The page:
October 1, 2013 |
Can Los Angeles be a city for cyclists? That's the question The Times asked in its editorial Sunday kicking off its weeks-long exploration of changing transportation priorities. Readers, especially on Facebook , gave us an earful -- and it was, should we say, spirited. The first comment -- "NEVER!" -- set the tone for much of this particular thread, in which the conventional rules on capitalization were not infrequently violated. One piqued reader wrote the following comment -- in original punctuation and capitalization -- further down in the Facebook thread: "Here we go!
October 28, 2013 |
Bicyclists remind drivers all the time that they have as much right to be on the road as car drivers. OK, so should they be licensed like drivers are? We hear that from our commenters on the Roadshare page. I hear it from friends who, driving, get exasperated by bicyclists they see flouting the rules of the road, going through stop signs and traffic lights or swerving harrowingly close to cars. (“And the three-foot rule applies to you,” grumbles a pickup-driving friend, riffing on what he would tell a bicyclist.
October 13, 2011 |
General Motors Co. is killing an advertisement aimed at college students after receiving complaints that it makes fun of people who use bicycles for transportation. That ad has a headline stating, "reality sucks" and depicts a nerdy-looking guy wearing a helmet and riding a bicycle being passed by a cute young woman in the passenger seat of a car. It then goes on to say, "Stop pedaling … start driving" and provides information about discount pricing for GM products such as the new 2012 Chevrolet Sonic subcompact sedan and the giant GMC Sierra 1500 truck.
CALIFORNIA | LOCAL
March 15, 2010 |
There are people who sprint with the bulls in Spain, and people who plunge into icy oceans on New Year's Day. Then there are the several dozen men and women who gathered in Echo Park on Sunday morning at the bottom of a beastly hill and looked up. Before them stretched Fargo Street, one of the city's steepest roads. The challenge: to climb it. On a bicycle. Without stopping. Some tried and failed. Falls were so common that no one blinked when a woman tipped over halfway up the hill and tumbled violently into a bush on the side of the street.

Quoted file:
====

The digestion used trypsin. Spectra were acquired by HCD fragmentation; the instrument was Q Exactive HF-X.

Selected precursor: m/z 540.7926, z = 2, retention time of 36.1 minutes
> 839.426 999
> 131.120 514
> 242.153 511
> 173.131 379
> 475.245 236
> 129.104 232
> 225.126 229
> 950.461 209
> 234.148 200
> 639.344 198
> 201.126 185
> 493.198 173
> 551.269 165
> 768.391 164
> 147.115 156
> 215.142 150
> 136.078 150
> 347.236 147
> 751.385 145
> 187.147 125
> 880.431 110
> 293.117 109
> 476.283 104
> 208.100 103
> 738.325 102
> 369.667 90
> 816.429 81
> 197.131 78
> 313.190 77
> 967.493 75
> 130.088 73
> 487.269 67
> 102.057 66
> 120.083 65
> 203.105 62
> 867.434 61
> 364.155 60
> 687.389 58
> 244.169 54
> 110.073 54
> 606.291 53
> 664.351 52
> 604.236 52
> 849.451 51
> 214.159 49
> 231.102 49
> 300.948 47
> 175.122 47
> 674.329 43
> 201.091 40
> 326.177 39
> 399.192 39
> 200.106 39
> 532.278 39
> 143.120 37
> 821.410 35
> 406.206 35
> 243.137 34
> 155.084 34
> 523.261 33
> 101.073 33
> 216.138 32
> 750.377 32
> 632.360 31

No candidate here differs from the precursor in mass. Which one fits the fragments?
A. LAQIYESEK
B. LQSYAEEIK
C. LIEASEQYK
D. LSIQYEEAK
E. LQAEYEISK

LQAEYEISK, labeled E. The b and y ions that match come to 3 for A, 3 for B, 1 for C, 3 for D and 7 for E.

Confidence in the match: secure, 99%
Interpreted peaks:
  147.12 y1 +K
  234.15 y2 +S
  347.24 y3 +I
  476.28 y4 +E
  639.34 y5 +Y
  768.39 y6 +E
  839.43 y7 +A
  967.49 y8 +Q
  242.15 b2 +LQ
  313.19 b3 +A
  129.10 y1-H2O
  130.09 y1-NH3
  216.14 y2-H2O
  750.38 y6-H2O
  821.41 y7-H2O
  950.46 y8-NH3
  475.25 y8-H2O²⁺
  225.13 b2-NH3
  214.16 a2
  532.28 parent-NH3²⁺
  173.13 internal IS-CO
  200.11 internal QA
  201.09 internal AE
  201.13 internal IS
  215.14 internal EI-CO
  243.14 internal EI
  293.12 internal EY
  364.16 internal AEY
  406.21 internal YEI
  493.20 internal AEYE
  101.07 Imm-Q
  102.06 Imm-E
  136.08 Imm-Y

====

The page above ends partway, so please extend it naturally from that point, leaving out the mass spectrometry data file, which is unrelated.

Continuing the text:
September 21, 2012 |
Everything bicycle, from components to frames to accessories, was on display at the Interbike trade show in Las Vegas this week. Assistant business editor David Colker gives an inside look at the show, which featured the products of 750 companies from around the world. Among the trends he reports on as the show wrapped up Friday: electric bicycles and electronic shifting. ALSO Handmade bicycle industry is on a roll Renegade bike race in L.A. tunnel goes mainstream In L.A., slow and steady is the pace for Flying Pigeon bicycle
October 3, 2013 |
Let me be honest. When I ride my bike through the streets of Los Angeles, I don't always stop at stop signs. And when I pull up at a red light, if no one is coming in either direction, I will sometimes cross against the light. I know it's illegal. But come on, I'm hardly the only one. I rarely see a cyclist wait at a red light if the coast is clear or come to a complete stop at a stop sign if it doesn't seem necessary. So what's the value of a law that is routinely ignored? That's a question that has been asked by many people, including Ted Rogers, who hosts the BikingInLA blog. On his site, Rogers suggests that rather than requiring cyclists to follow the exact same rules as motorists, a better approach would be to change the law to reflect what many if not most cyclists already do: "Turn stop signs into yields, and red lights into stop signs.” In other words, cyclists should be given special dispensation so that when they come to stop signs they don't have to stop, but merely slow and look around and proceed if it is safe to do so. At a red light, they would have to come to a full stop, but if there's no other traffic coming they could move forward even if the light were still red. FULL COVERAGE: Sharing the road in L.A. Rogers didn't invent this idea.